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Tata Steel's long term profitability to improve: Kampani
January 31, 2007
Indian corporate giant Tata Steel outbid Brazil's CSN for Corus in a nerve-wrecking auction that lasted more than eight hours. The bid which started at 455 pence per share in October, finally ended at 608 pence/share for Corus.
Commenting on the deal, Nimesh Kampani of Morgan Stanley says that the long term profitability of Tata Steel will improve. He feels that a bit of equity financing will help Tata Steel. According to him, short-term investors may be concerned, however long term investors will remain positive.
Excerpts of CNBC-TV18's exclusive interview with Nimesh Kampani:
How are you feeling after this acquisition?
I am happy for Ratan Tata and the complete management team of Tata Steel. They have made India proud, although in this competition, they had to pay a high price; but I think it may be worth it. The Tata Group has substantial financial strength and there was backing of Tata Sons.
So I am sure with innovative financing strategy, the Tata's have always done it and they will consolidate Tata Steel. With the consolidation of Corus' balance sheet with Tata Steel, in the long-term, the profitability of Tata Steel will go up.
It was a huge bet and there will some equity financing over a period of time that Tata Group will do. India will be proud that Tata Steel will now be in one of the five major steel companies in the world.
Will equity finance be the option that Tata Steel management will have to look at? What could be the instrument they might look at - would it be overseas listing or something in the domestic market?
There are all the options because Tata Steel has already passed the resolution from the shareholders to raise money either in the GDR market or ADR market or domestic financing. But since the Corus acquisition was on, they could not do anything.
But now after the acquisition is over, they have a resolution in place and at an appropriate time, they will consider and decide what they would like to do to raise finance because it is important when one makes such an acquisition. A little bit of equity financing will help Tata Steel to stabilise.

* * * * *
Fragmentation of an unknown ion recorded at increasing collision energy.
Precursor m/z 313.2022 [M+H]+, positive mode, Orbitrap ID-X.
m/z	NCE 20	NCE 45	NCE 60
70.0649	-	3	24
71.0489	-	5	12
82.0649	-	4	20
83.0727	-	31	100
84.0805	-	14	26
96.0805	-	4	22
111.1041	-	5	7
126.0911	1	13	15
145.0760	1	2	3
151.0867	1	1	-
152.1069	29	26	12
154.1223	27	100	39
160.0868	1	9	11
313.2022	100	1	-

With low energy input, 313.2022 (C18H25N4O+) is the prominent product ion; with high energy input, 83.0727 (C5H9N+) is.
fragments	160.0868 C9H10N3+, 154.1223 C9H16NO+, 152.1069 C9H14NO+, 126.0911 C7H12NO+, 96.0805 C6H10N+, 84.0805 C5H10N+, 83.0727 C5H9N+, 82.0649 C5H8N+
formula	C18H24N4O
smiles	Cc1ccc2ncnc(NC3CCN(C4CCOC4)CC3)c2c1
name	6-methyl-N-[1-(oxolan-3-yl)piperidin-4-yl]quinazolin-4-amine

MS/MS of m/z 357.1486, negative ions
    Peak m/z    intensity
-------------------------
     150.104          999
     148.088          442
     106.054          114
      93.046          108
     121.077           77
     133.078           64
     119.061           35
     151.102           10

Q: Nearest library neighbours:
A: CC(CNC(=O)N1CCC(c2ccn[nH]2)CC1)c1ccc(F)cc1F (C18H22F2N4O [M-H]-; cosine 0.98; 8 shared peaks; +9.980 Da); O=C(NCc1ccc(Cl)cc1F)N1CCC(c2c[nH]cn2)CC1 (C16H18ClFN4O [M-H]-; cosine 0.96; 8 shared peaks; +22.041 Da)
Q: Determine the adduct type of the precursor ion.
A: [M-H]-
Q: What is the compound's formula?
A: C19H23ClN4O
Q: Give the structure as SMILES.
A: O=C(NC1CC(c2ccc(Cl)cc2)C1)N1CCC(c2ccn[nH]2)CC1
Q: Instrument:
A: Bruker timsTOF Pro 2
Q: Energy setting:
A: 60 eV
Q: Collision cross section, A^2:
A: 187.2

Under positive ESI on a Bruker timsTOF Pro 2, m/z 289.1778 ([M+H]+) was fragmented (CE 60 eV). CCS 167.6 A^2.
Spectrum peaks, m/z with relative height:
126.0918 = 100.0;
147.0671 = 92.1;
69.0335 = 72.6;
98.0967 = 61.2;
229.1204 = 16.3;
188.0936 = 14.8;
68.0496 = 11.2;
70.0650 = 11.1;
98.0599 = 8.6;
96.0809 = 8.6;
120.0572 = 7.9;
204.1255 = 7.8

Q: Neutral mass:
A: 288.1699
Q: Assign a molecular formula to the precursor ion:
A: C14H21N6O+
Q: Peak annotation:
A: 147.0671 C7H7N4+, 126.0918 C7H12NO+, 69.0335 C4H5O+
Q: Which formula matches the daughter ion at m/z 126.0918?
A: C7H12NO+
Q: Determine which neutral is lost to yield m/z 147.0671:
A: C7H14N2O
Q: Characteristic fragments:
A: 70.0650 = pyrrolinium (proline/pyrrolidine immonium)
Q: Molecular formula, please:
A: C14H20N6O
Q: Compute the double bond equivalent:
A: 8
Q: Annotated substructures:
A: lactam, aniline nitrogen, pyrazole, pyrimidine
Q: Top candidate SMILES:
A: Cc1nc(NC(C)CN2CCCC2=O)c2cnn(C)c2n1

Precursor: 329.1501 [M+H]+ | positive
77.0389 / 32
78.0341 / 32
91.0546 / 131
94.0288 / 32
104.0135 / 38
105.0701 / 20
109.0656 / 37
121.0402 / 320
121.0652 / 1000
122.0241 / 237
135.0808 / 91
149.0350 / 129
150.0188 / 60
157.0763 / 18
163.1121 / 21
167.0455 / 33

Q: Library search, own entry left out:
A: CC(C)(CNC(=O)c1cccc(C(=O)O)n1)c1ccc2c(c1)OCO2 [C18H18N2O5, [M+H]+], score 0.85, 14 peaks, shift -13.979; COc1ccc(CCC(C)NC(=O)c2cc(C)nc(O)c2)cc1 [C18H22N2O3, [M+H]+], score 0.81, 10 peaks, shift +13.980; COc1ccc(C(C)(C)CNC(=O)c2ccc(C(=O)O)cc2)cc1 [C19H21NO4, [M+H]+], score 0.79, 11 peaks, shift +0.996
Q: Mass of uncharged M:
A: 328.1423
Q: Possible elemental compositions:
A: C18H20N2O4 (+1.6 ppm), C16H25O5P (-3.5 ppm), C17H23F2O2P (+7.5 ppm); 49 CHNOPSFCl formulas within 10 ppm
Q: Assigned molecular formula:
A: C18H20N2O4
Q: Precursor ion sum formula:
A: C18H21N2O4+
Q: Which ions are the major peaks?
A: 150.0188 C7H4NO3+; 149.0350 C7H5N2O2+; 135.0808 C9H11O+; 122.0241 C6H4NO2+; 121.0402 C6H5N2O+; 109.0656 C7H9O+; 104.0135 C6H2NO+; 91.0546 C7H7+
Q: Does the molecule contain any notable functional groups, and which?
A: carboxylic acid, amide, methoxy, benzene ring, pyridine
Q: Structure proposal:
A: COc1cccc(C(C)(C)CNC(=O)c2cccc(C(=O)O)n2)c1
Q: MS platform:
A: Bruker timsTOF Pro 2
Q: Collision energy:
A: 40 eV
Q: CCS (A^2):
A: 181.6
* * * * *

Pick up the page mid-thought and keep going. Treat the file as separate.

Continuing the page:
If you were a Tata Steel shareholder this morning, what would you be feeling - happy at the acquisition from a strategic perspective or would you have your apprehensions in the near term of how the stock might perform in the light of this deal at this price?
Short-term investors will be a bit concerned but in the long-term if one is a long-term investor, which I am, then I would be happy with this acquisition. But for the short-term, there are always speculators - traders who have taken position in the stocks and the stock could some pressure but a long-term investor would look at it positively.
From an investment banking perspective, how would you look at this journey, which lasted many weeks, and ended in this auction - how aggressively the Tata's finally bid and win it?
I think it was a unique experience for all of us, especially in the Tata House. I think the Indian takeover code needs to look at how the London code is and how the takeover panel works. In India, the takeover code is different, where a takeover code says that when somebody makes an open offer or wants to acquire a company, a counter bid has to come within 21 days and then they have to work parallely.
One-week before the issue closes, they have to give their final bid. But in the London code, you can go on bidding for whatever number of times and anybody can enter at any point of time. There is no restriction on that and then the final round of bidding takes place, as it happened last night.
So from an investment banking perspective, we have got to learn some lessons because in India also ultimately it will be either hostile or acquisition will take place, acquisition financing will come. Because of all these factors, we need to look at our takeover code also and review that. It is a great experience to see how it moved in a transparent manner.
We watched that last night after the market closed at 4:30pm and before the market opens it has to be completed. So the market doesn't get affected and everybody knows what is going on and that is what we have to learn. That is where London comes into place, London has a principle-based regulation whereas we have a rule-based regulation - that is the difference we need to follow and try and bring into India a more principle-based regulation.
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